Jean de Brunhoff (9 December 1899 – 16 October 1937) was a French writer and illustrator remembered for creating the Babar books, the first of which appeared in 1931.
The Babar books began as a bedtime story that Cécile de Brunhoff invented for their children, Mathieu and Laurent, when they were four and five years old, respectively. She was trying to comfort Mathieu, who was sick. The boys liked the story of the little elephant who left the jungle for a city resembling Paris so much that they took it to their father, a painter, and asked him to illustrate it. He turned it into a picture book, with text, which was published by a family-run publishing house, Le Jardin des Modes. Originally, it was planned that the book’s title page would describe the story as told by Jean and Cécile de Brunhoff. However, she had her name removed. Due to the role she played in the genesis of the Babar story, many sources continue to refer to her as the creator of the Babar story.
Théophile Alexandre Steinlen (November 10, 1859 – December 13, 1923), was a Swiss-born French Art Nouveau painter and printmaker.
Born in Lausanne, Steinlen studied at the University of Lausanne before taking a job as a designer trainee at a textile mill in Mulhouse in eastern France. In his early twenties he was still developing his skills as a painter when he and his new wife were encouraged by the painter François Bocion to move to the artistic community in the Montmartre Quarter of Paris. Once there, Steinlen was befriended by the painter Adolphe Willette who introduced him to the artistic crowd at Le Chat Noir that led to his commissions to do poster art for the cabaret owner/entertainer, Aristide Bruant and other commercial enterprises.
Click here is you want to learn more about this French cabaret https://en.wikipedia.org/wiki/Le_Chat_Noir
Alain Grée (born 21 July 1936 in Eaubonne, France) is a French illustrator and author.
He is the author of three detective novels (“La Chouette” editions) and produced children’s broadcasts on the French national television for two years.
As an author and illustrator of children’s books, Alain Grée published over 300 works for several editors (Casterman, Hachette, etc.), most in the 1960s and 70s. His books were translated around the world into 25 different languages. In that same period, Alain Grée also invented illustrated artwork for 12 educational board games for children, issued by Nathan.
He also worked as an illustrator for “Pomme d’Api” and “Journal de Babar” magazines. Later he created 10 books as initiation works to ship navigation for Gallimard editions. He was also a journalist for the “Voiles et Voiliers” (sailing ships) magazine for 20 years and is currently working as a graphic designer and editor of advertising publications.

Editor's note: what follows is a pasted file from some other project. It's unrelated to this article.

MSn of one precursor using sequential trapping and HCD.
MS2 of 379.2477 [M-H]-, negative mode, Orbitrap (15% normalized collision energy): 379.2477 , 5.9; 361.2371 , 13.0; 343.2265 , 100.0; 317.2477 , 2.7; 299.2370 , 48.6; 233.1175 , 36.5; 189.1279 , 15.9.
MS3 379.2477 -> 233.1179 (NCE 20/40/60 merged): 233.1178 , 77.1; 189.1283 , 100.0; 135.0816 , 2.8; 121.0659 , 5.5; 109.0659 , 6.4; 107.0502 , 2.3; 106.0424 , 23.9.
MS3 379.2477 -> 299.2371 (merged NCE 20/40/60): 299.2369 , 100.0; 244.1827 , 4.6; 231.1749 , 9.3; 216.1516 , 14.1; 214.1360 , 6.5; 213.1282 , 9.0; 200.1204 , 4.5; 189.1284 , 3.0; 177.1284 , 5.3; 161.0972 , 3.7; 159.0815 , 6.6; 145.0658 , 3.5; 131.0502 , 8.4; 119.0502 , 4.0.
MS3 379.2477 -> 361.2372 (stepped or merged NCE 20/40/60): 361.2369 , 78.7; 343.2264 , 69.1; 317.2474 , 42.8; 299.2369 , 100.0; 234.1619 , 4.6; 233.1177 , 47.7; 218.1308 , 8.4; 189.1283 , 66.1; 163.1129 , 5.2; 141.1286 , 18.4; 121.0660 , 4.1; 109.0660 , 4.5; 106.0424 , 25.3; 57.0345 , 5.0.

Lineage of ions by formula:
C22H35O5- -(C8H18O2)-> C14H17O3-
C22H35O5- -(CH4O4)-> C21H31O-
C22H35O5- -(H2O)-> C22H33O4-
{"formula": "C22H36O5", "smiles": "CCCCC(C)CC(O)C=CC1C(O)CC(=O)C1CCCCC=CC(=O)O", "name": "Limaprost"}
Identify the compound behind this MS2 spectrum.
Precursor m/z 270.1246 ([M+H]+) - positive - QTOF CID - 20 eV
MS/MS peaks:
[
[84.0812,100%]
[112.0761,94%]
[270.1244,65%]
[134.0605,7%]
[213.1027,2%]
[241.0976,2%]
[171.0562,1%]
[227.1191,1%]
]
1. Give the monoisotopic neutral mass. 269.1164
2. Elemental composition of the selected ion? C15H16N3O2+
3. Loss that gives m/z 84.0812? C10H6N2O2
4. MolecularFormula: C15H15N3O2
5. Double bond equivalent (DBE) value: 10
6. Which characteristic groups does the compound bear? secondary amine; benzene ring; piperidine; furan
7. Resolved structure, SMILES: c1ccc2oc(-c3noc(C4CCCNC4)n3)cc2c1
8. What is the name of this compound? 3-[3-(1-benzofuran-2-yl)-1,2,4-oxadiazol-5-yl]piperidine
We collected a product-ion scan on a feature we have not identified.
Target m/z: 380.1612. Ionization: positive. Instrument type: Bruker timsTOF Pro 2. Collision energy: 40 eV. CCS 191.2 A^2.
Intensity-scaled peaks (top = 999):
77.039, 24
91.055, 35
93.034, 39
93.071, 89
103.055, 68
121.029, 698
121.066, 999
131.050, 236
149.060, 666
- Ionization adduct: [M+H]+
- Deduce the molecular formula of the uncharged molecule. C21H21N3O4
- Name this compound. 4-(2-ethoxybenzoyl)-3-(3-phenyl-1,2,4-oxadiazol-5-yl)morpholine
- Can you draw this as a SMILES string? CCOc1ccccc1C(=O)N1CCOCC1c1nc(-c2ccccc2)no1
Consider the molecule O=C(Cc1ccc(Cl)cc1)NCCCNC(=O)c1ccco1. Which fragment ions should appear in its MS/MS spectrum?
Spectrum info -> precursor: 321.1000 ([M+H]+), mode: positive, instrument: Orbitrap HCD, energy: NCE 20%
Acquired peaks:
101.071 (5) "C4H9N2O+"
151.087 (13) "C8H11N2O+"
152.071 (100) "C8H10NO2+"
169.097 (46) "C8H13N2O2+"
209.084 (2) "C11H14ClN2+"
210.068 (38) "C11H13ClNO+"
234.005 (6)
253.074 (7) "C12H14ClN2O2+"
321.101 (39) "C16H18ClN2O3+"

He has been active as a Graphic designer, creating catalogues, brochures, posters etc..
His lovely, beautiful and colourful illustrations have been influencing young illustrators and artists over the world.
George Barbier, né Georges Augustin Barbier, (1882–1932) was one of the great French illustrators of the early 20th century. Born in Nantes, France on 16 October 1882, Barbier was 29 years old when he mounted his first exhibition in 1911 and was subsequently swept to the forefront of his profession with commissions to design theatre and ballet costumes, to illustrate books, and to produce haute couture fashion illustrations. For the next 20 years Barbier led a group from the Ecoledes Beaux Arts who were nicknamed by Vogue “The Knights of the Bracelet”—a tribute to their fashionable and flamboyant mannerisms and style of dress. Included in this élite circle were Bernard Boutet de Monvel and Pierre Brissaud (both of whom were Barbier’s first cousins), Paul Iribe, Georges Lepape, and Charles Martin. During his career Barbier also turned his hand to jewellery, glass and wallpaper design, wrote essays and many articles for the prestigious Gazette du bon ton. In the mid-1920s he worked with Erté to design sets and costumes for the Folies Bergère and in 1929 he wrote the introduction for Erté’s acclaimed exhibition and achieved mainstream popularity through his regular appearances in L’Illustration magazine. Barbier died in 1932 at the very pinnacle of his success. He is buried in Cemetery Miséricorde, Nantes.
The paintings of Jacob Lawrence express his lifelong concern for human dignity, freedom, and his own social consciousness. His images portray the everyday reality, the struggles and successes of African American life. Using art as an instrument of protest, Lawrence aligned himself with the American school of social realism and Mexican muralist tradition.
Born in Atlantic City, New Jersey, Lawrence grew up in Harlem during the Depression. Harlem was an active cultural center then, and Lawrence became interested in the arts while still a teenager. He received early training at art workshops sponsored by the federal government’s Works Progress Administration (WPA) in Harlem and then studied at the American Artists School in New York. From 1938 to 1939, Lawrence worked in the Federal Arts Project and produced some of his earliest major works. His first important solo exhibition in 1944, at New York’s Museum of Modern Art, secured his place as an important commentator on the American scene, particularly African American experiences. Lawrence died on 9 June 2000.